Upwork Tip: How to Get Clients to Set Up an Interview With You
When you finally find the project you want on Upwork but you see that there are 50+ proposals, you may think that you will need a lot of luck to get shortlisted. Yes, you need some luck, but I have some tips that I think might work for you as well.
Read the Whole Job Post
It is important to read it through, because:
- There might be a hidden keyword that you need to mention in your proposal letter.
- There might be a hidden question that needs an answer, or a task that needs to be done, in order for the client to consider your application.
- You need to find out if you are a good fit for the job. You need to be honest about whether you can meet their expectations. You don't want a disappointed client, since they may leave a bad mark on your Upwork profile.
Check Feedback, if the Client's Name Is Mentioned
If they mention the client's name, use it to address him or her on your letter. If the letter is addressed to the right person, there's more chance that he or she will look into it. You may see two or more names in there (see sample photo), so it's up to you if you would like to include a name or would like to assume which one is making the short list.
Also, if you check feedback, you can see if the client has issues you want to avoid. You may also see how much they pay other freelancers that have the same task (so you can enter the right bid!)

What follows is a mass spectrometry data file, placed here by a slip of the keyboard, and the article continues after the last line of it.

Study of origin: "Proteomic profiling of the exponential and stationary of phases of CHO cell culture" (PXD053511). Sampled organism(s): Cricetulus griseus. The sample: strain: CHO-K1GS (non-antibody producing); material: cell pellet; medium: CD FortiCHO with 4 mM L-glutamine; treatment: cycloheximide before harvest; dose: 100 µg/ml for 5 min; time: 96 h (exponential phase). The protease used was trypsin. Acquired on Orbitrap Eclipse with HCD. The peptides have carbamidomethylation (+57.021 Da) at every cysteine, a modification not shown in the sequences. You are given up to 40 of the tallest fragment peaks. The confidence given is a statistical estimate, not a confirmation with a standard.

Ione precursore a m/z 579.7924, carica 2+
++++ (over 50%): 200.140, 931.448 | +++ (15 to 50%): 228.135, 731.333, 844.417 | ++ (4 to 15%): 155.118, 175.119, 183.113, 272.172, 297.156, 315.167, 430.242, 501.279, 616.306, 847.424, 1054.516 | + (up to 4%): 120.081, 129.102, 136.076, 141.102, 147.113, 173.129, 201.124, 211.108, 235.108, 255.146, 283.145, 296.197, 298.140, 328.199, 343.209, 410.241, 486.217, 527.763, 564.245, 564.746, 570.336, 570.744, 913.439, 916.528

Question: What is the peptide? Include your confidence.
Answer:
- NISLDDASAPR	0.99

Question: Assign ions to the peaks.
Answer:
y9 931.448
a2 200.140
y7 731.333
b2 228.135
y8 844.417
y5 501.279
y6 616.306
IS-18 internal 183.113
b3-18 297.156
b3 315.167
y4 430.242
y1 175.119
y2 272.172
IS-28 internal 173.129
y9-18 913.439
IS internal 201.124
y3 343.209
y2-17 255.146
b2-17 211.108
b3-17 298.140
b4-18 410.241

Writing Your Proposal Letter
I don't have any template. I just want to type my proposal every time I apply, to make it personal. Clients will know if it's a template letter or a personalised one. They usually ignore a proposal letter from a template.
When writing your proposal letter, use "Hi," not "Dear," and don't use "sir" or "ma'am". Let's not be too formal when writing a proposal letter on Upwork.
Make it short. Who wants to read a long letter from someone they don't know? Go straight to the point and highlight skills that are relevant to the client's job post.
Attach File(s) to Your Upwork Proposal
- Attach a portfolio that is relevant to the job post. For example, if they are looking for someone with ZenDesk experience, attach an article that you've created via ZenDesk if you have one.
- Attach your resume. We want to keep the proposal letter short, although creative and strong. If you don't want the client to miss any of your skills, then invite him or her to check on your attached resume.
- Attach an audio sample, especially if you are applying to do phone support, cold calling, telemarketing, or anything that involves speaking. This will help the client decide. Let them hear your voice to make sure you don't have a thick accent, you are understandable, and you have an upbeat tone. You may try Vocaroo.com to make a sample.
I'm not saying to attach all these three. Any of these would work and will make your proposal letter stronger than others.
Here's a Must-Read Article: 7 Upwork Proposal Mistakes
- 7 Upwork Proposal Mistakes With REAL Proposal Examples
You won't see fluff about spelling errors here. A 6-figure Upworker reveals the top proposal killers: "Upside-down" proposals, too much EXPERIENCE, and more.
Getting shortlisted is important; it's the way you get a chance to prove you can do the project. If you are great at interviews but can't create an effective proposal or cover letter, then you'll have a hard time getting a contract on UpWork. You need to stand out from all those proposals. Once you get to the list, then go prepare for the interview.
Just remember, believe in your skills. As long as you are honest, you'll get the success you want.
This content is accurate and true to the best of the author’s knowledge and is not meant to substitute for formal and individualized advice from a qualified professional.
Questions & Answers
© 2017 Arleen Roja